The ‘rollback argument,’ pioneered by Peter van Inwagen, purports to show that indeterminism in any form is incompatible with free will. The argument has two major premises: the first claims that certain facts about chances obtain in a certain kind of hypothetical situation, and the second that these facts entail that some actual act is not free. Since the publication of the rollback argument, the second claim has been vehemently debated, but everyone seems to have taken the first claim for (...) granted. Nevertheless, the first claim is totally unjustified. Even if we accept the second claim, therefore, the argument gives us no reason to think that free will and indeterminism are incompatible. Furthermore, seeing where the rollback argument goes wrong illuminates how a certain kind of incompatibilist, the ‘chance-incompatibilist,’ ought to think about free will and chance, and points to a possibility for free will that has remained largely unexplored. (shrink)
: This review considers the process of expansion of subjectivity that María Pía Lara introduces in Moral Textures: Feminist Narratives in the Public Sphere. As the complexity of Lara's understanding of multiculturalism is exhibited, the process of achievement of self-realization and autonomy is critiqued as inconsistent with the hidden transcript/public transcript distinction. The "we" to be fashioned intersubjectively in the dialogical process of subjective expansion cannot countenance that crucial distinction to the understanding of those narratives.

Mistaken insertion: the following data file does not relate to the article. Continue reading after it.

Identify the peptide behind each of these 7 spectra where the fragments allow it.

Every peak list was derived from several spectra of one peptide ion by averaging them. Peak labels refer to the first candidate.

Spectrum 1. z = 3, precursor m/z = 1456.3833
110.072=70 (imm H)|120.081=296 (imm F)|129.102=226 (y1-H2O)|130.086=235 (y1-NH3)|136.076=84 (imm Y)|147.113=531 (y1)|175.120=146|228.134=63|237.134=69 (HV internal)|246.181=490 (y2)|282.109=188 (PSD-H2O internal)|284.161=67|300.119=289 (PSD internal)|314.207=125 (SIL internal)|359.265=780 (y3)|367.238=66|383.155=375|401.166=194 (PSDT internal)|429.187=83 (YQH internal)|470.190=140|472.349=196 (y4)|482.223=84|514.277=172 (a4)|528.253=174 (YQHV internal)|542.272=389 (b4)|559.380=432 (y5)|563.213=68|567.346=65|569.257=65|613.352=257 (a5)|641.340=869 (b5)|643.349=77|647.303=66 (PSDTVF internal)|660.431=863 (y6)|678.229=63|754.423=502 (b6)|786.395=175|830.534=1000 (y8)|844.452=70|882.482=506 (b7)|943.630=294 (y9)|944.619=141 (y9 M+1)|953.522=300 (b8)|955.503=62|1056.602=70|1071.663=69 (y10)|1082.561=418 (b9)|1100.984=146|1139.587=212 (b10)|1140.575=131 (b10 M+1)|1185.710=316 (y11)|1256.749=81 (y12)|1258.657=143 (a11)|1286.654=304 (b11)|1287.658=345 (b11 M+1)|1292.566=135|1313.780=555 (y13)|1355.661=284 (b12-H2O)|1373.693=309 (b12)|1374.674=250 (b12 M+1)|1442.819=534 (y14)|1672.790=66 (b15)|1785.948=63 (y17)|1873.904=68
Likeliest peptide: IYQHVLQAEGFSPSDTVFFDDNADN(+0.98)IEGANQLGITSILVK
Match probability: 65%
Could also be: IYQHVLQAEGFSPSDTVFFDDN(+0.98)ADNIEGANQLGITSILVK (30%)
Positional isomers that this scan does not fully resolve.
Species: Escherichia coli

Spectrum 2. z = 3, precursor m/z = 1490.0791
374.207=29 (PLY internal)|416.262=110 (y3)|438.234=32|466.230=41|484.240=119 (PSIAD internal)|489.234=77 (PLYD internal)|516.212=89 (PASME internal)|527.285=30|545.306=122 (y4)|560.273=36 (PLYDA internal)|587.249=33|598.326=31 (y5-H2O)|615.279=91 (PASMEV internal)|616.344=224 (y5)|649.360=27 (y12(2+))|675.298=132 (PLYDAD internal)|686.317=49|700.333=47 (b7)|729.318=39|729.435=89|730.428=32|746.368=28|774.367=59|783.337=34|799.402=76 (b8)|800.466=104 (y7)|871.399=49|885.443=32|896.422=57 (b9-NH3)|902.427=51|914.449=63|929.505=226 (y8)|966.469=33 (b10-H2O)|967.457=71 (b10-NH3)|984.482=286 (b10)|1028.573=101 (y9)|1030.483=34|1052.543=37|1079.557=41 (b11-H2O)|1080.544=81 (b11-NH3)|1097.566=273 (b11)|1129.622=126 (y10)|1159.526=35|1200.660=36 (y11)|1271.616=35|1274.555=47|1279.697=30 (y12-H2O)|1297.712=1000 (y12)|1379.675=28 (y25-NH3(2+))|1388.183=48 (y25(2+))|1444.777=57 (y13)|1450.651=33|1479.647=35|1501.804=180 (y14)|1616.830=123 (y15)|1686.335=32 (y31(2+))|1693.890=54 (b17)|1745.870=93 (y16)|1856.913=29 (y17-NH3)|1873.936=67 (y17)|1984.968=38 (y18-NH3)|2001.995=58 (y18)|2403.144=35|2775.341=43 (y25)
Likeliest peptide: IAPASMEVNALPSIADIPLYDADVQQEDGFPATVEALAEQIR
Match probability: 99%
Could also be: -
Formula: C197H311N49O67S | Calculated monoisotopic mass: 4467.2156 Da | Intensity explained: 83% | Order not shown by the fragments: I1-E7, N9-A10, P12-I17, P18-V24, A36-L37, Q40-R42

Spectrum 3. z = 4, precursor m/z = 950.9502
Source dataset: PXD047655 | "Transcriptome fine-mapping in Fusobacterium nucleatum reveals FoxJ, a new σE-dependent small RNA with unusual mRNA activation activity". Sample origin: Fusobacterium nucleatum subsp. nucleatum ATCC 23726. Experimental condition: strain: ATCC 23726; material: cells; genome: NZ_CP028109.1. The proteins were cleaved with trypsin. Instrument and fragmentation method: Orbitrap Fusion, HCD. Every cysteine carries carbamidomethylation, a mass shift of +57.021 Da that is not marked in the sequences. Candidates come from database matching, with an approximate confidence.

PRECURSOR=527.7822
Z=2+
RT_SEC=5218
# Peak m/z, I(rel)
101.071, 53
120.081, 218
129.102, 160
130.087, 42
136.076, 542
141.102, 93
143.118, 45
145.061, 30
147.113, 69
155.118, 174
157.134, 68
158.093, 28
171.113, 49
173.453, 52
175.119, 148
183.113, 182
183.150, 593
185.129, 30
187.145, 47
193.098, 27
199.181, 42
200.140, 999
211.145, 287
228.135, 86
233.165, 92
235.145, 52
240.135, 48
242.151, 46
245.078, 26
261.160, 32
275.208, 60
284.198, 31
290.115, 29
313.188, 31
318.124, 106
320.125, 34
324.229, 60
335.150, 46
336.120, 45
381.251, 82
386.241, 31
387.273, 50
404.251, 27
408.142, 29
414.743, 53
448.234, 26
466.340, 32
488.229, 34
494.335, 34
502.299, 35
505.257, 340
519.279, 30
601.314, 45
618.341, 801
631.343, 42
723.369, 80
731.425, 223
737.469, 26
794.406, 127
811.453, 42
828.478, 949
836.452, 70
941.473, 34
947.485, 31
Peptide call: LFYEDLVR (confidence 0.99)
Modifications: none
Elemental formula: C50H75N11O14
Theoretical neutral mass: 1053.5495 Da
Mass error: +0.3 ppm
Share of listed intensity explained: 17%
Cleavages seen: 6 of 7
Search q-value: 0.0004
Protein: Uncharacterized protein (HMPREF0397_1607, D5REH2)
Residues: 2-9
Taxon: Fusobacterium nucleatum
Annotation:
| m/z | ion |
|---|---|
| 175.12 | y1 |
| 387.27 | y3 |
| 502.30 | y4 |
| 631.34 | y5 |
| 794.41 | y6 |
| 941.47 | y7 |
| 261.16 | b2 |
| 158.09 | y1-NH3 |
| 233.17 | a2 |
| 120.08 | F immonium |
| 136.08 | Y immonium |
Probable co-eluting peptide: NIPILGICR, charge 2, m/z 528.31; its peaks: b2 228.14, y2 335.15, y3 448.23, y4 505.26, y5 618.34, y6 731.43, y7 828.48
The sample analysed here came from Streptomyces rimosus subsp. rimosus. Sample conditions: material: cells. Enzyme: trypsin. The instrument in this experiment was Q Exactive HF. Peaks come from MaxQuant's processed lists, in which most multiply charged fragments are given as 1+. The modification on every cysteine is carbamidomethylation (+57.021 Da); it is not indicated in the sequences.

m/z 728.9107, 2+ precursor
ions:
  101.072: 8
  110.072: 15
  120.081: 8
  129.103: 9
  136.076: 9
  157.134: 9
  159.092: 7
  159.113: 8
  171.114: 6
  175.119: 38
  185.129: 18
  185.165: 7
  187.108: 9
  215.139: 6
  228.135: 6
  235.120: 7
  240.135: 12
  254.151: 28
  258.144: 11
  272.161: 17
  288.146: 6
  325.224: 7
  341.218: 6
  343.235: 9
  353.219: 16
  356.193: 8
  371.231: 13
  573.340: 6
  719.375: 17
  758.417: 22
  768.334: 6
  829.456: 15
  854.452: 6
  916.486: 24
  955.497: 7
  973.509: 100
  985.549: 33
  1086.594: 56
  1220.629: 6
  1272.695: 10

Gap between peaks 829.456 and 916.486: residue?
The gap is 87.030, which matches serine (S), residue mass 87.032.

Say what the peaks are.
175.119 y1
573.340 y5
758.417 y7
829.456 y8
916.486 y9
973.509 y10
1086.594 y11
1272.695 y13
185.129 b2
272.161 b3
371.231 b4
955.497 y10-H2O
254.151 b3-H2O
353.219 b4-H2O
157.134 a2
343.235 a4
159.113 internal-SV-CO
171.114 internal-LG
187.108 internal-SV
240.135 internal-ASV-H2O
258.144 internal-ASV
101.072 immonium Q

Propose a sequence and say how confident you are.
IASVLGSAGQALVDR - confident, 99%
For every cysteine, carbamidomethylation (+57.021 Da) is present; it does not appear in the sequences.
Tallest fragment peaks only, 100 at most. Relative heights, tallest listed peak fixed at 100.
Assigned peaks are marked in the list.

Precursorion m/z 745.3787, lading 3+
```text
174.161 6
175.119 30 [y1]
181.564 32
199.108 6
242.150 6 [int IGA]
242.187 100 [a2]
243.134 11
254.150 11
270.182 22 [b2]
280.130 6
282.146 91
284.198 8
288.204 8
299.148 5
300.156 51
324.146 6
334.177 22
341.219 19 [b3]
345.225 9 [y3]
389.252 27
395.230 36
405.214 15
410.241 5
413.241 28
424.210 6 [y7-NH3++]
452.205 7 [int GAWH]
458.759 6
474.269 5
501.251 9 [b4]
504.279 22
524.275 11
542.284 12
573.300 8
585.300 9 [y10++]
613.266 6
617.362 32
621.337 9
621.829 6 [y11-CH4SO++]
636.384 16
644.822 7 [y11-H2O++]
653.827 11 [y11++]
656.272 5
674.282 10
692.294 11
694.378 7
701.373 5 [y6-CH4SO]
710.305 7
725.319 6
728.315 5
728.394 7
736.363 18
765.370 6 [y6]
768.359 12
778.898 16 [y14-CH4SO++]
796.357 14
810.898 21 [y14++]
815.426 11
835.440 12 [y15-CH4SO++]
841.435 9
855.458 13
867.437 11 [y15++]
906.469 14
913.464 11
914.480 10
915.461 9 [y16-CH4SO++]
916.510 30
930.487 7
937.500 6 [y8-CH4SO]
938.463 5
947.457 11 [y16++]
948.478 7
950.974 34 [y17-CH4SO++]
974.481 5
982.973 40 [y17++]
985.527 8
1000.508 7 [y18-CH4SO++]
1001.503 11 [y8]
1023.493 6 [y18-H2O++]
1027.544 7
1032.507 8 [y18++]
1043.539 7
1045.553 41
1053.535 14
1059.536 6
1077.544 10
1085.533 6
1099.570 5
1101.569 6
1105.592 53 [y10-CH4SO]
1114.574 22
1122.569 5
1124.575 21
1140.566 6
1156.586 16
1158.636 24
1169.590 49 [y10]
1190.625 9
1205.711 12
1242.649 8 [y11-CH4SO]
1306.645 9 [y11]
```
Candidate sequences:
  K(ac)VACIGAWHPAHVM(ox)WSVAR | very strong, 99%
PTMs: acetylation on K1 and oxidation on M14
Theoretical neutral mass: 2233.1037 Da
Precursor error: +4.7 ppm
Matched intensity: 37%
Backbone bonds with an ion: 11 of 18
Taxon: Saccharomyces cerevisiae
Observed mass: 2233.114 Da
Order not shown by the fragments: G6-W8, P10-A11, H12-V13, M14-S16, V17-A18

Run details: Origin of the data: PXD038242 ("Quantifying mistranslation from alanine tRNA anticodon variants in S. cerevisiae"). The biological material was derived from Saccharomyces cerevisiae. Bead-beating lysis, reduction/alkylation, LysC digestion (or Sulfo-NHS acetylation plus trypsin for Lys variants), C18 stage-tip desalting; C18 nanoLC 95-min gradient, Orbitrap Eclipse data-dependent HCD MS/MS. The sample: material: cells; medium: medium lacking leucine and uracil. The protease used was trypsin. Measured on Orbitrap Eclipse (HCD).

I consider Kant’s use of claims about “nature’s ends” in his arguments to establish maxims of homosexual sex, masturbation, and bestiality as constituting “unnatural” sexual vices, which are contrary to one’s duties to oneself as an animal and moral being. I argue, first, that the formula of humanity is the principle best suited for understanding duties to oneself as an animal and moral being; and second, that although natural teleology is relevant to some degree in specifying these duties, it cannot (...) play a sufficiently robust role to establish Kant’s conclusion. I also discuss what the formula of humanity (along with warranted attention to natural teleology) suggests about the morality of homosexual sex, masturbation, and bestiality. (shrink)
: The aim of this essay is to analyze the notion of "loving, knowing ignorance," a type of "arrogant perception" that produces ignorance about women of color and their work at the same time that it proclaims to have both knowledge about and loving perception toward them. The first part discusses Marilyn Frye's accounts of "arrogant" as well as of "loving" perception and presents an explanation of "loving, knowing ignorance." The second part discusses the work of Audre Lorde, Elizabeth Spelman, (...) and María Lugones in their attempts to deal with the issue of arrogant perception within feminism, and examines how Lugones's notion of "'world'-traveling" may help us deal with "loving, knowing ignorance." Ultimately, the author suggests that we need to become aware of instances of "loving, knowing ignorance," especially if we are to stay true to Third Wave feminism's commitment to diversity. (shrink)